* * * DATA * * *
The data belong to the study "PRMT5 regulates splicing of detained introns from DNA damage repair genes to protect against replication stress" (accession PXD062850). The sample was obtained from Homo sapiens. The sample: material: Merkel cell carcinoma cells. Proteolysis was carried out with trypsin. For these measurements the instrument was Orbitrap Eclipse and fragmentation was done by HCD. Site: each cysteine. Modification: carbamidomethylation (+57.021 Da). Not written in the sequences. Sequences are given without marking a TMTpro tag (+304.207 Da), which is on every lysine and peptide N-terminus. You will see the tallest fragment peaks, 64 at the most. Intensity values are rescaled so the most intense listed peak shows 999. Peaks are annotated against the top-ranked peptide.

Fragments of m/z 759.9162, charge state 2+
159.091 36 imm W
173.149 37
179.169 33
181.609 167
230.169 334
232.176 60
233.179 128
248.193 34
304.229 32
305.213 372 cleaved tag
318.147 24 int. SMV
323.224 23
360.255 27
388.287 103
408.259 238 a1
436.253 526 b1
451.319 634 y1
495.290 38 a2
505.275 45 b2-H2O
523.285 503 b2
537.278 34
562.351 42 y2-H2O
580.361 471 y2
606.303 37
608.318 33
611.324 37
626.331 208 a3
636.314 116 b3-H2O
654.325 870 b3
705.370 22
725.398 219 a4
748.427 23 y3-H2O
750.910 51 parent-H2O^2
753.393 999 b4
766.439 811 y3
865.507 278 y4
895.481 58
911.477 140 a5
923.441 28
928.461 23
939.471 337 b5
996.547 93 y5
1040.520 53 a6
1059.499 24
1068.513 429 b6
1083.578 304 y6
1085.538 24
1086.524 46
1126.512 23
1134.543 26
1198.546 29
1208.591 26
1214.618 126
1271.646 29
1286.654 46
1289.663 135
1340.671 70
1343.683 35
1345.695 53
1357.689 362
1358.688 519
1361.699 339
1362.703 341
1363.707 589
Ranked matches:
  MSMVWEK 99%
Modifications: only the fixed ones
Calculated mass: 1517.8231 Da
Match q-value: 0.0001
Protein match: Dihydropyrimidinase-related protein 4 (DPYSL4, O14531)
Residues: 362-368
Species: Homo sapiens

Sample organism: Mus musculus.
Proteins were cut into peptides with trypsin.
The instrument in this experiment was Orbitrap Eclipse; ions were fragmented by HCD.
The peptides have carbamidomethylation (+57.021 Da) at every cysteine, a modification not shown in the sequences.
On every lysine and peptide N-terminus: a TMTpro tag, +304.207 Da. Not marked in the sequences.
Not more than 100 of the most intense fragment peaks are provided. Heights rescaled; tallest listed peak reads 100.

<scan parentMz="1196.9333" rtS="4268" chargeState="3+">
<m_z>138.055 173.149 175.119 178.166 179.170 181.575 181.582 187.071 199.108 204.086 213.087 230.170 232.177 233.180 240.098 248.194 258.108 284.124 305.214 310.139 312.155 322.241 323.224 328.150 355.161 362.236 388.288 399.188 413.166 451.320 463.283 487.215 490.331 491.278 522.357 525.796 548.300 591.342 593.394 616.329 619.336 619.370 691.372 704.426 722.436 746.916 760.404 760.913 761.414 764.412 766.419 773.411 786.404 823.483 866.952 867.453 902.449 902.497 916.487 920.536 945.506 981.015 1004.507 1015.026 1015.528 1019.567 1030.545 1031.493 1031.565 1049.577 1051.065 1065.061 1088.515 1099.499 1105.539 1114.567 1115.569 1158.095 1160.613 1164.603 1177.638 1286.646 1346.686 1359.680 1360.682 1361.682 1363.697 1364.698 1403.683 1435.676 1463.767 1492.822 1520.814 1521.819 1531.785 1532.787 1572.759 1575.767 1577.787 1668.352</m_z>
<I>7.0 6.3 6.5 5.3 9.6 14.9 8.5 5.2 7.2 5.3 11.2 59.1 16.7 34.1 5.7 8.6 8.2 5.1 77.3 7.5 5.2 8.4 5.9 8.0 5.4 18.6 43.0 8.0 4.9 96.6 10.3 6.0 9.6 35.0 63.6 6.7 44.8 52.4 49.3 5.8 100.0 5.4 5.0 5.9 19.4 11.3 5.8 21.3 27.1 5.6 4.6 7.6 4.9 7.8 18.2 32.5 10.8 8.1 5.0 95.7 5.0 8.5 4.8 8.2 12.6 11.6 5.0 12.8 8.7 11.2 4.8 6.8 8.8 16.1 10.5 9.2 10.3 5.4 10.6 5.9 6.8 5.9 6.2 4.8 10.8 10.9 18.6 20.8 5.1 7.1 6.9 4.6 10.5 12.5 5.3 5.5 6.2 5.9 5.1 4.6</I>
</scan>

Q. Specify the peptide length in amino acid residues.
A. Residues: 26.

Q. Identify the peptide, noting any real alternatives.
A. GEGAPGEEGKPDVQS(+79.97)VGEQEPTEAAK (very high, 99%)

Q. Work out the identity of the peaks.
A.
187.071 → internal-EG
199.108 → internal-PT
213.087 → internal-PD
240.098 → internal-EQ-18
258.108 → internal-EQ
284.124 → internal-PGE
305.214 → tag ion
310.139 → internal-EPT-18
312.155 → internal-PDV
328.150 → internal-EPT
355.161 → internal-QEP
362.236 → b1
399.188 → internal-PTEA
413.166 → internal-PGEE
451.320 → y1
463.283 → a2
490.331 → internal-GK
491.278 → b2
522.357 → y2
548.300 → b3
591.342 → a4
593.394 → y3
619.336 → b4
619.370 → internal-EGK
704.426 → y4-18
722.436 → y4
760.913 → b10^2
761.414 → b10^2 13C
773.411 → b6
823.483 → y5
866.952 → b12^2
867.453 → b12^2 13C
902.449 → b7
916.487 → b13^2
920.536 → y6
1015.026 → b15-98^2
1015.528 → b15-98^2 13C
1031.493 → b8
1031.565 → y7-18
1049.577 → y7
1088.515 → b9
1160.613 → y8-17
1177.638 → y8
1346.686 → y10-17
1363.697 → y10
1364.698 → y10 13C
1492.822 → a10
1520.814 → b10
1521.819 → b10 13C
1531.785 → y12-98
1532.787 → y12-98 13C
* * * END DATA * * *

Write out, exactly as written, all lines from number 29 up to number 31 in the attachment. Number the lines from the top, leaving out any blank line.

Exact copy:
626.331 208 a3
636.314 116 b3-H2O
654.325 870 b3